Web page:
Discuss the different ways in which the psychodynamic and social constructionist perspectives see the self as fragmented and distributed.
An autonomous, bounded and unitary perception of self identity is believed to be essential for 'healthy' people, particularly in western societies (Thomas, 1996, p.319). However, the social constructionist perspective argues that the self concept is constructed by an amalgamation of influence's dependant on social interaction with others and the impact of culture (Kondo, 1990). Thus, the social constructionist approach implies that there is no singular self but rather selfhood is distributed and continually evolving through external interactions which fuse with our private inner world, hence constructing internalisation's of multiple social and historical identities (Wetherell and Maybin, 1996, p.230). Social constructionist's utilise a societal level of analysis involving social relations to explain the non-unitary self. However, the psychodynamic perspective incorporates an intrapersonal explanation focusing on interactions between the unconscious and society (Sapsford, 1996, p.68-72). This intrapersonal explanation concentrates on how introjections of external people are internalised to produce a fragmented self (Thomas, 1996, p.290). Nevertheless, a sense of unity is produced by unconscious defence mechanisms, which suppresses this fragmentation from conscious awareness. However, this conscious reality of selfhood is argued to be partial or a defensive illusion of the real self (Thomas, 1996, p.312). The essay will begin by briefly outlining the theory of the self proposed by both perspectives, then compare and evaluate the non-unitary explanation offered by them. Finally the essay will examine how postmodernism affects the fragmented and distributed self.
Anthropologist's ethnographic accounts of disparate cultures are utilised to support the argument that the self is socially constructed through socialisation processes (Sapsford, 1996, p.68). For example, Markus and Kitayama proposed that a greater sense of autonomy in western cultures compared to eastern cultures was due to social influence (Wetherell and Maybin, 1996, p.233). Thus, the social constructionist perspective believes that our private inner worlds are merged with the social context of our exterior environment, while the self continually develops employing multiple internalisation's of social identities. This internalisation Harre believes occurs through language, linguistic practices and discourse. Language is also utilised for internal symbolisation (Wetherell and Maybin, 1996, p.224-229). To clarify the boundaries between the individual and society Mauss suggested that self identity consists of two constituents, the 'moi' provides awareness of selfhood in terms of individuality, while 'personne' consists of social influences that are constructs of society offering commonalties such as appropriate social behaviour (Wetherell and Maybin, 1996, p.230). Hence, the social constructionist perspective argues that self identity is constructed through a fusion of interactions between society and the individual (Wetherell and Maybin, 1996, p.265). For example, social constructionist's Miller and Sperry imply that they found connections between a child emotions and its mother's emotions, which they believe demonstrates an internalisation and construction of the self through narrative stories and social distribution (Wetherell and Maybin, 1996, p.255-258).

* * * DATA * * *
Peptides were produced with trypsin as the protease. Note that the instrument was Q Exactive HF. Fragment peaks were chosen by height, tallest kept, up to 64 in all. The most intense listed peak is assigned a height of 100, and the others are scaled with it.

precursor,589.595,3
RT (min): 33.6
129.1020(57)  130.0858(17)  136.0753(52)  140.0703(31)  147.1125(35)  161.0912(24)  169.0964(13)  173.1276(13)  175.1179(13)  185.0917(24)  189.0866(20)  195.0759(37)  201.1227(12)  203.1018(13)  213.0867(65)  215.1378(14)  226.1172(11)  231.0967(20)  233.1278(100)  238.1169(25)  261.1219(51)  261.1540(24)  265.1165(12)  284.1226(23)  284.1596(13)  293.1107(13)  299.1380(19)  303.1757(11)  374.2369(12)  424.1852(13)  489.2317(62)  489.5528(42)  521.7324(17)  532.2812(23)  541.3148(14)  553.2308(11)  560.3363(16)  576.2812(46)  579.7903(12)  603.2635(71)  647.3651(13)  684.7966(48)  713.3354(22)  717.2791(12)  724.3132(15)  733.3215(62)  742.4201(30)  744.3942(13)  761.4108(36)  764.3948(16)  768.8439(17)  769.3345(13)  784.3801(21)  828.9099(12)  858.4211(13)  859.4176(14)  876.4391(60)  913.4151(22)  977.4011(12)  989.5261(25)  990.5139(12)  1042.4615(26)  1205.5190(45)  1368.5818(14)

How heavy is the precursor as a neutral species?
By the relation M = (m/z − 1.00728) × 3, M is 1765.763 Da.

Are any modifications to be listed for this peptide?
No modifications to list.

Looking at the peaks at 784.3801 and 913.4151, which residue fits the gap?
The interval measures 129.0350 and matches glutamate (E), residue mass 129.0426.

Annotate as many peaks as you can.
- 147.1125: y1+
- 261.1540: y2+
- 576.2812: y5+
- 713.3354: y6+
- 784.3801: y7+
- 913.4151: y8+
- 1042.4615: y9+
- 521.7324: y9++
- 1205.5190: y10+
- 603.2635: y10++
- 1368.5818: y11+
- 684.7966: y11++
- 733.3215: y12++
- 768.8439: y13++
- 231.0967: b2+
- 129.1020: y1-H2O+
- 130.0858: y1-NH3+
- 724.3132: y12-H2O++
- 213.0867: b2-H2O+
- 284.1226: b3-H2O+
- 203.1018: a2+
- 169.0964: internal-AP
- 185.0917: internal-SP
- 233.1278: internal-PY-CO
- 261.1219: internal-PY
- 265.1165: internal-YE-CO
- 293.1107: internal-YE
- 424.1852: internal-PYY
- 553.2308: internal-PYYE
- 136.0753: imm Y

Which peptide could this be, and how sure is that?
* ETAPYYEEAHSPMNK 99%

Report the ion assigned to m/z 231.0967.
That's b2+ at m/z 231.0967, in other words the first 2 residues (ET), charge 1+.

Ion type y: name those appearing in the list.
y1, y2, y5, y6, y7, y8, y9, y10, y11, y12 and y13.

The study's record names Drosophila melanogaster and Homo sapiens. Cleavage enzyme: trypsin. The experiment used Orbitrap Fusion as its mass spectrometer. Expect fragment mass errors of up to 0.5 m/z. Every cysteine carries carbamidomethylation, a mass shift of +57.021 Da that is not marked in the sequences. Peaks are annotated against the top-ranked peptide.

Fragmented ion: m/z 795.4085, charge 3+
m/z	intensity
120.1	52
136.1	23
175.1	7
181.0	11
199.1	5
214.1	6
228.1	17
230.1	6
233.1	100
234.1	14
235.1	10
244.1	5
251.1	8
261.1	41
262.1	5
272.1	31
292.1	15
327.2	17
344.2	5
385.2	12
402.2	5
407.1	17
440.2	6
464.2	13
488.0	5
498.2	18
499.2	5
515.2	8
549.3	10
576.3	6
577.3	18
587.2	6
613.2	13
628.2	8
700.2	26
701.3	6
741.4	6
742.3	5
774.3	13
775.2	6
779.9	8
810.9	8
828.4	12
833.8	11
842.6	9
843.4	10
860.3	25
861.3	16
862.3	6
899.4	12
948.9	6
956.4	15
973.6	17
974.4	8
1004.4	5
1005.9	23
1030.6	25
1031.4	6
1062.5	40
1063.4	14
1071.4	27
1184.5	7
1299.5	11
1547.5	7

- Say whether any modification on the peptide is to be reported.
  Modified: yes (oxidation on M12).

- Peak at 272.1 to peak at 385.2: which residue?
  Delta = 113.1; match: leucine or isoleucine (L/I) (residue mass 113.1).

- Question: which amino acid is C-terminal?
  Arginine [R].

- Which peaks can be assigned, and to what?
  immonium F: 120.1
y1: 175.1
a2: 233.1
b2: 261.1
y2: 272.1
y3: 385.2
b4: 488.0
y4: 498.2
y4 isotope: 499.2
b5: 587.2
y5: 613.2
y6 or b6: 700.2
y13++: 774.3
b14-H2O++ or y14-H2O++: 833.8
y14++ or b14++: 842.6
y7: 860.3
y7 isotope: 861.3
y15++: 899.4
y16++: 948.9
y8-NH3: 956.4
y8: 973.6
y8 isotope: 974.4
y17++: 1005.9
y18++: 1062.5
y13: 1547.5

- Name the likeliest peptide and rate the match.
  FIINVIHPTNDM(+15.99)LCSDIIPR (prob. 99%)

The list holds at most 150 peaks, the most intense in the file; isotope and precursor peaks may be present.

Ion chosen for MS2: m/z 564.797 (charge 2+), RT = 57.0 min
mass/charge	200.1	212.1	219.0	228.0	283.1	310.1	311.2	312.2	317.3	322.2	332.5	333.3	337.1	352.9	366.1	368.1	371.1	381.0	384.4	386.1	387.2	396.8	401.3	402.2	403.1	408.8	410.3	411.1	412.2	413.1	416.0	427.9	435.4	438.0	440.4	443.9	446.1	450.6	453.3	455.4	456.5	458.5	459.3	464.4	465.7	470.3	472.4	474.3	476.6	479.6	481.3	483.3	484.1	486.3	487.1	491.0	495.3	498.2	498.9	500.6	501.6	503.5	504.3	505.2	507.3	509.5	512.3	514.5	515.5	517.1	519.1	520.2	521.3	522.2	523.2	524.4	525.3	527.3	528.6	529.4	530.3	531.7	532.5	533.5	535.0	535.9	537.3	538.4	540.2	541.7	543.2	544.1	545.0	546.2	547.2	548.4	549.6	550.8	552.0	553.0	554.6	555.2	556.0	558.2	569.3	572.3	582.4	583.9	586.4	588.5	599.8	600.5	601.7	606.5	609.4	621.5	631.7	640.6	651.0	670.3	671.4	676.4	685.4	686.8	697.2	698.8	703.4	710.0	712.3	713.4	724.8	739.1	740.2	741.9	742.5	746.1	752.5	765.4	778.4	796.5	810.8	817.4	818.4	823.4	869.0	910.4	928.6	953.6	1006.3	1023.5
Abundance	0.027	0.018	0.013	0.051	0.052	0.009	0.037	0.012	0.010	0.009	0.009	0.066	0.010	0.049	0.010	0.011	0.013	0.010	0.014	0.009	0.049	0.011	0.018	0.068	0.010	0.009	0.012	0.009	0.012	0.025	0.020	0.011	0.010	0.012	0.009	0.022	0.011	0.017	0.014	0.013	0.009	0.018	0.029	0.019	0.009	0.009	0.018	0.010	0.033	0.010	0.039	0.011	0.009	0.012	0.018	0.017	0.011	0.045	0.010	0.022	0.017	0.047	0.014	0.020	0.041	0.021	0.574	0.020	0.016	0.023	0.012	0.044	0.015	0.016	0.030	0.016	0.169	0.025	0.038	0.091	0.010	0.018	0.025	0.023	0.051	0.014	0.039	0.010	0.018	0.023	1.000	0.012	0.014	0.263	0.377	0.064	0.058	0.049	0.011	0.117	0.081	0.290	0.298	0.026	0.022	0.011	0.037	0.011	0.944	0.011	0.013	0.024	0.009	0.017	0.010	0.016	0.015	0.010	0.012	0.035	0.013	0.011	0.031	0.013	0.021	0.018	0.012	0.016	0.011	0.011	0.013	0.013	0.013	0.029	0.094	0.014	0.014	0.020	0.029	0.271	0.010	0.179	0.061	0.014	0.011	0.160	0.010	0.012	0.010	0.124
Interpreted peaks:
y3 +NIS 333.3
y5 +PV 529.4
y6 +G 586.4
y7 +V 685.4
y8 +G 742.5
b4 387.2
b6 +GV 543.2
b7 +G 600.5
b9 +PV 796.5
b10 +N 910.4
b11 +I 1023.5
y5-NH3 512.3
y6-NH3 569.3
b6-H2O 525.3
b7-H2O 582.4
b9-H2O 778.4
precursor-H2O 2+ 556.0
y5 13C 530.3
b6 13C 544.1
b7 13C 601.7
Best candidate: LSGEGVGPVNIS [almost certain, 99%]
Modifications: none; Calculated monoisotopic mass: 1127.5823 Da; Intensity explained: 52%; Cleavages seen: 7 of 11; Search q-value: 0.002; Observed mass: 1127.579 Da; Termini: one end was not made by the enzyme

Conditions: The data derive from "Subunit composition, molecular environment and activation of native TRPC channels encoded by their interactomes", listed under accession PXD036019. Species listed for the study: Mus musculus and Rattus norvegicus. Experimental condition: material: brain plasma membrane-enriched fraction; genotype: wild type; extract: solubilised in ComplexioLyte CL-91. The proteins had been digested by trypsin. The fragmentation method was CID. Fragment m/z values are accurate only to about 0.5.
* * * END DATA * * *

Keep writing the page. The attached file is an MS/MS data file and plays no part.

Both the social constructionist and psychodynamic perspectives apply a hermeneutic epistemology, thus, centring on interpreting peoples actions, their underlying influences and how the external social world becomes internalised and symbolically represented within the individual (Stevens, 1996, p.81-83). Nevertheless, there are fundamental differences between the two perspectives. The social constructionist utilises a societal analysis which converges on wider...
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